Russian missiles hit near Lviv airport in Ukraine as strikes continue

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Russian forces pressed their assault on Ukrainian cities Friday, hitting a building near a western city’s airport with missiles, as world leaders pushed for an investigation of the Kremlin’s repeated attacks on civilian targets, including airstrikes on schools, hospitals and residential areas, reported news agency AP.

Lviv Mayor Andriy Sadovyi said on Telegram that several missiles hit a facility used to repair military aircraft and damaged a bus repair facility, though no casualties were immediately reported. The aircraft repair facility had suspended work ahead of the attack, the mayor said.

The missiles that hit Lviv were launched from the Black Sea, but two of the six that were launched were shot down, Ukrainian air force’s western command said on Facebook.

Not far from the Polish border and well behind the front lines, Lviv and the surrounding area has not been spared Russia’s attacks, the worst of which killed nearly three dozen people last weekend at a training facility near the city. Meanwhile, the city’s population has swelled by some 200,000 as people from elsewhere in Ukraine have sought shelter there.

Smoke could be seen rising from the western part of the capital Kyiv after an early morning barrage Friday. There were no immediate reports of casualties or what had been damaged.

In city after city around Ukraine, hospitals, schools and buildings where people sought safety from the bombardment have been attacked. Rescue workers searched for survivors in the ruins of a theater that served as a shelter when it was blown apart by a Russian airstrike in the besieged southern city of Mariupol. And in Merefa, near the northeast city of Kharkiv, at least 21 people were killed when Russian artillery destroyed a school and a community center, a local official said.

In the northern city of Chernihiv, dozens of bodies were brought to the morgue in just one day.

U.S. Secretary of State Antony Blinken said Thursday that American officials were evaluating potential war crimes and that if the intentional targeting of civilians by Russia is confirmed, there will be “massive consequences.”

The United Nations political chief, Undersecretary-General Rosemary DiCarlo, also called for an investigation into civilian casualties, reminding the U.N. Security Council that international humanitarian law bans direct attacks on civilians.

She said many of the daily attacks battering Ukrainian cities “are reportedly indiscriminate” and involve the use of “explosive weapons with a wide impact area.” DiCarlo said the devastation in Mariupol and Kharkiv ”raises grave fears about the fate of millions of residents of Kyiv and other cities facing intensifying attacks.”

In Mariupol, hundreds of civilians were said to have taken shelter in a grand, columned theater in the city’s center when it was hit Wednesday by a Russian airstrike. More than a day later, there were no reports of deaths and conflicting reports on whether anyone had emerged from the rubble. Communications are disrupted across the city and movement is difficult because of shelling and other fighting.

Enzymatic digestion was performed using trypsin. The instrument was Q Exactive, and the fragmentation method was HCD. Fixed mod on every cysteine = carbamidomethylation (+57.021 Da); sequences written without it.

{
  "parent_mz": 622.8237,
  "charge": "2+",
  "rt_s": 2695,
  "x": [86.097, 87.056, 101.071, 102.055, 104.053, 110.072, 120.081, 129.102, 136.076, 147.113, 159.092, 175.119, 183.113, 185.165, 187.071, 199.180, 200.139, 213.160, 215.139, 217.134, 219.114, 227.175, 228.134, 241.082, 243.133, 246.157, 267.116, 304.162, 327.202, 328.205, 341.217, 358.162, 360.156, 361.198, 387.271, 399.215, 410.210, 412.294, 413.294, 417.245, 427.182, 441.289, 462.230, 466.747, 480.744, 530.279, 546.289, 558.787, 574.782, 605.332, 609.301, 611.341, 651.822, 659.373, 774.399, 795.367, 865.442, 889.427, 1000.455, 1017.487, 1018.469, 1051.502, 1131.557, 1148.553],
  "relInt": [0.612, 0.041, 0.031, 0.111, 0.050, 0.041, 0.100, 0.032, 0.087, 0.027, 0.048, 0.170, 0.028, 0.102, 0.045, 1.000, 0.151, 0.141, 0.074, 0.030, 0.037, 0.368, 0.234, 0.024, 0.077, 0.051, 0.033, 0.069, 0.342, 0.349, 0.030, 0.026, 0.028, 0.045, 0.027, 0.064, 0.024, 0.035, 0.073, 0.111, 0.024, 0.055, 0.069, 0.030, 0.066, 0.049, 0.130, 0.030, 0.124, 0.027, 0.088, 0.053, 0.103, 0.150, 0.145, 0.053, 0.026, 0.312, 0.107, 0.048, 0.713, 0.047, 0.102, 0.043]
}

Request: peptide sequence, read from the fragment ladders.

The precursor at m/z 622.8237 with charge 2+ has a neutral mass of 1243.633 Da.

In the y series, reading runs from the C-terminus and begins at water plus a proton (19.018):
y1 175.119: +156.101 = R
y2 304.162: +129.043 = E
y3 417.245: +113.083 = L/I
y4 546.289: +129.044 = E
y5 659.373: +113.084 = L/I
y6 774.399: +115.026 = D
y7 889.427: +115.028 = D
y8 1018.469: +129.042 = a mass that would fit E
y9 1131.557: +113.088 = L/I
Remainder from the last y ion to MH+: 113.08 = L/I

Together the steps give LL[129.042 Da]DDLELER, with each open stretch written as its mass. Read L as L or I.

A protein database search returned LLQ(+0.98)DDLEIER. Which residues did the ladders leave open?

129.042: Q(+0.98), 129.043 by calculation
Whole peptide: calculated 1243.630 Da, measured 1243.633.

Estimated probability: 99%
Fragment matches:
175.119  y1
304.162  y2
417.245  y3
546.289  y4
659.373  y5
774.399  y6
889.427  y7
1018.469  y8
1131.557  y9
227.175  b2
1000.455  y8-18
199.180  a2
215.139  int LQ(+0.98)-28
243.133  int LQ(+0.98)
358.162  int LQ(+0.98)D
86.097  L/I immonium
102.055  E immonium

Satellite imagery on Monday from Maxar Technologies showed huge white letters on the pavement outside the theater spelling out “CHILDREN” in Russian — “DETI” — to alert warplanes to the vulnerable people hiding inside.

“We hope and we think that some people who stayed in the shelter under the theater could survive,” Petro Andrushchenko, an official with the mayor’s office, told The Associated Press. He said the building had a relatively modern basement bomb shelter designed to withstand airstrikes. Other officials said earlier that some people had gotten out.

Video and photos provided by the Ukrainian military showed that the at least three-story building had been reduced to a roofless shell, with some exterior walls collapsed.

Across the city, snow flurries fell around the skeletons of burned, windowless and shrapnel-scarred apartment buildings as smoke rose above the skyline.

“We are trying to survive somehow,” said one Mariupol resident, who gave only her first name, Elena. “My child is hungry. I don’t know what to give him to eat.”

She had been trying to call her mother, who was in a town 50 miles (80 kilometers) away. “I can’t tell her I am alive, you understand. There is no connection, just nothing,” she said.

Cars, some with the “Z” symbol of the Russian invasion force in their windows, drove past stacks of ammunition boxes and artillery shells in a neighborhood controlled by Russian-backed separatists.

Russia’s military denied bombing the theater or anyplace else in Mariupol on Wednesday.

In Chernihiv, at least 53 people were brought to morgues over 24 hours, killed amid heavy Russian air attacks and ground fire, the local governor, Viacheslav Chaus, told Ukrainian TV on Thursday.

Ukraine’s emergency services said a mother, father and three of their children, including 3-year-old twins, were killed when a Chernihiv hostel was shelled. Civilians were hiding in basements and shelters across the embattled city of 280,000.

“The city has never known such nightmarish, colossal losses and destruction,” Chaus said.

The World Health Organization said it has verified 43 attacks on hospitals and health facilities, with 12 people killed and 34 injured.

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